Since dismissal, police have been on campus investigating and working to clear the building with bomb-sniffing canines. Nothing was found, and they have just given us the “all clear,” which means we will be having school tomorrow. We are confident that there is no credible threat to our school, and we are looking forward to resuming our regular school day tomorrow. Out of an abundance of caution, we will have an additional police presence on campus throughout the day tomorrow.

I want to thank our staff, our district safety officer and the Chesterfield Police for their prompt response and thorough search of our building. They responded quickly and calmly and worked closely with us as we put our emergency procedures into action. Our staff did a great job helping students remain calm and dismissing in an orderly way. I also want to thank students and parents for their cooperation and patience.

As we continue the investigation as to the origin of the message, please talk with your children about the seriousness of making any kind of threat. Rockwood and law enforcement officials take anything that could be deemed as a threat very seriously, and we will always take appropriate action to ensure the safety of our students and staff. Students who make threats like these could face criminal charges and will face disciplinary action in accordance with our district’s Student Discipline and Consequences.

We continue to encourage our students to share any concerns they have with staff, parents or another trusted adult. That is exactly what happened today, and we are grateful to the student who came forward with their concerns. After school hours, safety concerns can be directed to police or by dialing 911 in an emergency. Additionally, safety concerns can be reported 24 hours a day, seven days a week through Courage2Report.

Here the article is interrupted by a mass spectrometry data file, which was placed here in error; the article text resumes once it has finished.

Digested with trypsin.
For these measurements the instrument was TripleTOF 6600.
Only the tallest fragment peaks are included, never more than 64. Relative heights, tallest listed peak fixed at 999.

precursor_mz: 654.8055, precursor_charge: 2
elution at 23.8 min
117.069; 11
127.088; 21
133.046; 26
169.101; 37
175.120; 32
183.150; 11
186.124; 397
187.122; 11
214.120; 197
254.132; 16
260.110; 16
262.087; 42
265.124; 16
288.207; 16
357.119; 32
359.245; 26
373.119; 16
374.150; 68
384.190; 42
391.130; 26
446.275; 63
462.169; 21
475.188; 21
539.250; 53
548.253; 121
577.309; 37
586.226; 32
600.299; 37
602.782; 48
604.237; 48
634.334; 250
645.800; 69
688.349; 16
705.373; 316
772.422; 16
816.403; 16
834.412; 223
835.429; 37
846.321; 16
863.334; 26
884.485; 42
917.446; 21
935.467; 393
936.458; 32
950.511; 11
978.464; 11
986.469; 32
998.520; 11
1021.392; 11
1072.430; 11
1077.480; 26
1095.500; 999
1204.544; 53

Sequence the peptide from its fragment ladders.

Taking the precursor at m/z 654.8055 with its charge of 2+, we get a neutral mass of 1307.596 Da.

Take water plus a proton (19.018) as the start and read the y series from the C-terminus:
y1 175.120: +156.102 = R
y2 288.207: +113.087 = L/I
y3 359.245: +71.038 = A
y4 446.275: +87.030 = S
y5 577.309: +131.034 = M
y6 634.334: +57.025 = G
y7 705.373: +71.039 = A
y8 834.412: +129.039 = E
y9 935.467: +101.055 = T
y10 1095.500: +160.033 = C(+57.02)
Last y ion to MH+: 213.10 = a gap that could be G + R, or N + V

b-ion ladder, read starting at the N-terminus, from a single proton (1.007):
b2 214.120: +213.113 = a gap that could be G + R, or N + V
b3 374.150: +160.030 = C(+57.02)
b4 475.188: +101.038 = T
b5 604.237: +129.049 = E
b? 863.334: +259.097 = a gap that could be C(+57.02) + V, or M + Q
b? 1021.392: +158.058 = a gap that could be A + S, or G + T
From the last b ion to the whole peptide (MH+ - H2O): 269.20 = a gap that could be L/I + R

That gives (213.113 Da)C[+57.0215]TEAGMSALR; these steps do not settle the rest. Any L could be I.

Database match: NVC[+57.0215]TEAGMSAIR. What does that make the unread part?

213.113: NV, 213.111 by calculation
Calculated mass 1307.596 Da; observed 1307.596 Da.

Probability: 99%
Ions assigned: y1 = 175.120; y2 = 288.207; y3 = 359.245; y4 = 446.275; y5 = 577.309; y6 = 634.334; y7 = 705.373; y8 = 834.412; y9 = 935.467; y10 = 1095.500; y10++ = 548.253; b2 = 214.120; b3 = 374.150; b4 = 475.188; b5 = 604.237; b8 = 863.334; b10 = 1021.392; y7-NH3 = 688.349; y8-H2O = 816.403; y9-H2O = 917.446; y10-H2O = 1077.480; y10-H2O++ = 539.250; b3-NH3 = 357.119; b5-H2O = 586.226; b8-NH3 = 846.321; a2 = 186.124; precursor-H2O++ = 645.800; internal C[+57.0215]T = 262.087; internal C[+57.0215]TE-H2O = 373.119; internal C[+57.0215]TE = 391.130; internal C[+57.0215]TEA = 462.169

Our counseling staff is available to any student who would like help processing today’s events. If your child needs support, please encourage them to reach out to their counselor or a trusted adult.

Thank you again for your cooperation, understanding and support today. If you have any questions, please don’t hesitate to reach out to us.”

(This story will be updated as more information is available).

Updated on Nov 20

MHS has announced Monday, Nov. 21

and Tuesday, Nov. 22, to be virtual due to concern for student and staff emotional well-being. Admin intends to be working with law enforcement during this time to identify the individual responsible for Friday’s threat.

In a letter to the school community, Principal Dr. Steve Hankins wrote, “Our hope is that this will give everyone time to heal and prepare to return to school after the Thanksgiving break. It is hard to be thankful during times such as these; however, there is so much to be thankful for. We have a strong and resilient school community. Our students, staff, families, district leadership and first responders are incredible and supportive. Most importantly, everyone is safe, unharmed and with their loved ones.”

There will be no Zoom lessons this week as teachers will be communicating through Canvas, Gmail or Student Square. All assignments will be due after Thanksgiving break. The building will still be open to conduct practices.

In-person school will restart Monday, Nov. 28.

Counselors will be available for students virtually or in-person on Monday and Tuesday.